Wandering Thoughts

September 25, 2008

Canberra Reconsidered

Filed under: Going Places — terence @ 4:17 pm
Tags: ,

My first visit to Canberra was very nearly my last. Some years back, me and my partner at the time took the train down from Sydney to see a Freida Kahlo exhibition at the National Gallery. The gallery was a wonder, but the city surrounding it appalled us. The pomp of the parliamentary architecture, the sterility that always accompanies pre-planned cities (unless they’re in Brazil)…and what’s worse we were there in a weekend, and so had to wander near-empty artificially-wide streets. To be frank the effect was eerie, like we were on the set of a zombie movie. I half expected to turn a corner and discover undead civil servants descending upon us, their wrecked throats groaning out ‘polliicccy’ instead of ‘braaains’.

Needless to say I didn’t race back. But earlier this year my wife and I vaulted the Tasman and found ourselves returned to Australia’s capital. And I found myself loving the place. We arrived to grumpy grey skies and a temperature low enough to have me purchasing the first scarf I saw. And yet, weighed down by that sky, the buildings seemed almost dignified, while the deciduous trees, that ought to have been out of place like colonial nostalgia always is, actually felt right, losing the last of their leaves in the wind gusts.

We collected our rental car and, desperate to do anything other than waste an afternoon sleeping off our 3.30am start, drove to the top of a nearby hill. From the viewing platform we watched the clouds scud east, sweeping over range after range of grey-brown hills.

Anyone who tells you that age and beauty are incompatible obviously hasn’t been to Australia; it’s the space too, of course, but that weathered land, going nowhere in a hurry, always astounds by just how stunning it is. Doing nothing much, yet doing it in a way that melds together just right.

The next morning we drove out to Tidbinbilla nature reserve (sorry if I’ve spelt that wrong). We sped out of the city limits – marked, as best as I can tell, by the line where the gum trees assumed dominance over the imports and the leaves returned – got briefly lost in the suburbs and then wove along empty roads under a sky freeing itself from the few remaining clouds until we found ourselves in fire country. Tidbinbilla had been devastated by bush fires in the recent past, but its regeneration was now in full flight. Outback vegetation evolved alongside periodic fires and its ability to survive and regenerate is almost as amazing as the survival of Tidbinbilla’s resident rock wallabies, some of whom avoided perishing in the flames by hiding deep in cracks in the rocks.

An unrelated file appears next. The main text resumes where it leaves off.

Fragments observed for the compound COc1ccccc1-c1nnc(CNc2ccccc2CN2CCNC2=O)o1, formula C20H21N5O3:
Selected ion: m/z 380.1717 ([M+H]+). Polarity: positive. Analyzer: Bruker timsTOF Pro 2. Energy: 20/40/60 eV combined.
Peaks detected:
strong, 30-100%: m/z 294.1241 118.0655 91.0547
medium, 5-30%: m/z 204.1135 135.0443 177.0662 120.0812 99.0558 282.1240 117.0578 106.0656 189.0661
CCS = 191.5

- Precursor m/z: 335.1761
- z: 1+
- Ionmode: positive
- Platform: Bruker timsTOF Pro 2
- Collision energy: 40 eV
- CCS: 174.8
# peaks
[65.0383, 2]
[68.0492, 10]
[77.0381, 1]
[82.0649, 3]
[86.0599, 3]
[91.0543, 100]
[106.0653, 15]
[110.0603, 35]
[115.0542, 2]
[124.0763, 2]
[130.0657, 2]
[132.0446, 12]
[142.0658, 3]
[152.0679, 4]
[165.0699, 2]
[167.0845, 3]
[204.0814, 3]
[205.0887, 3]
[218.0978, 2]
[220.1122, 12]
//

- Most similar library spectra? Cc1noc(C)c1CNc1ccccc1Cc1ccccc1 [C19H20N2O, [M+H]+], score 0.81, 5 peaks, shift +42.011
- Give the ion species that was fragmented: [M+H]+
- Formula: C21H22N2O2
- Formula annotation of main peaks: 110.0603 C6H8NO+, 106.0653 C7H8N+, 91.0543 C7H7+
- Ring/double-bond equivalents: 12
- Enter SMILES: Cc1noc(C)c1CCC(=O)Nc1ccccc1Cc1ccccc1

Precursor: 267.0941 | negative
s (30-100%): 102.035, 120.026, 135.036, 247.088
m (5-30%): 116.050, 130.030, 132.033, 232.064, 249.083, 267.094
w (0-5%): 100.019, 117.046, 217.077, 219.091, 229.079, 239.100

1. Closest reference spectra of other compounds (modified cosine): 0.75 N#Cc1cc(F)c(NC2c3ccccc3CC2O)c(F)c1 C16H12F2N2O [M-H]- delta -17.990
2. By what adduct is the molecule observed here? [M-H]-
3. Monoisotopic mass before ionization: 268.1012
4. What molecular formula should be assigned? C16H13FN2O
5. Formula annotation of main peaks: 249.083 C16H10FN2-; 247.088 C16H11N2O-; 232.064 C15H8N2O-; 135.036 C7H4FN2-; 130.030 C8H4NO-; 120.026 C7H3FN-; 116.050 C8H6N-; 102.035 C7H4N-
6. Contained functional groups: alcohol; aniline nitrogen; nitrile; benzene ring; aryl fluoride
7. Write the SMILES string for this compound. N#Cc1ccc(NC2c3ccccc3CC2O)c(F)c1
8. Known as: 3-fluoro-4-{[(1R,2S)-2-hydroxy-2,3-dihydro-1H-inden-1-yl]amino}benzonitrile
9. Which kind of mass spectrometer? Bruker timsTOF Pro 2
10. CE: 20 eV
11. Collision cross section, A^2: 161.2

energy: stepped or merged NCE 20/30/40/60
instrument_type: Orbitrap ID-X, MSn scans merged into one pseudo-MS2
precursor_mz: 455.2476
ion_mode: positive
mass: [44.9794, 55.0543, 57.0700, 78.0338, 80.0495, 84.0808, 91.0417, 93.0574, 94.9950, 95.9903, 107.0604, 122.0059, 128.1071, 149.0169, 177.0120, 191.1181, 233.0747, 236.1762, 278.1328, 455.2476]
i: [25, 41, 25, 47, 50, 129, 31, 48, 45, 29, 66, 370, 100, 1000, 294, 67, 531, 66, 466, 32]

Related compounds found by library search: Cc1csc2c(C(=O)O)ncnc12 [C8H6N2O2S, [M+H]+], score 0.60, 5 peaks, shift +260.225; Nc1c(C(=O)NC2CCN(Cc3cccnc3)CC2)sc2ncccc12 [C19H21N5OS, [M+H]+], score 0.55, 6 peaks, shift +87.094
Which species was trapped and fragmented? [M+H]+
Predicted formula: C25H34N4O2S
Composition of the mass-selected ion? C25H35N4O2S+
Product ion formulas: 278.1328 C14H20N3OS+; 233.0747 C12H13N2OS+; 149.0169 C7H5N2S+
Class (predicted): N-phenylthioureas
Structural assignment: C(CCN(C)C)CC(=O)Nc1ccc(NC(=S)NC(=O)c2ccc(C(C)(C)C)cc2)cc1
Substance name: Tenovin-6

We wandered on a nature trail, along which a time line of the Earth’s history had been laid out. And this was a reminder of the other amazing aspect of age and Australia. The first of Australia’s indigenous people arrived there at least 45,000 years ago and possibly as long as 60,000 years ago. 60,000 years ago the Earth was essentially empty of human beings. 10,000 years before changes in climate had reduced our population to between 2,000 and 20,000 people, and while it was rebounding 60,000 years ago, it must have been an impossibly different world from today’s planet of billions. 60,000 years ago Neanderthals still thrived in Europe and Woolly Mammoths roamed Great Britain. Human history in Australia is roughly 60 times as long as it is in New Zealand.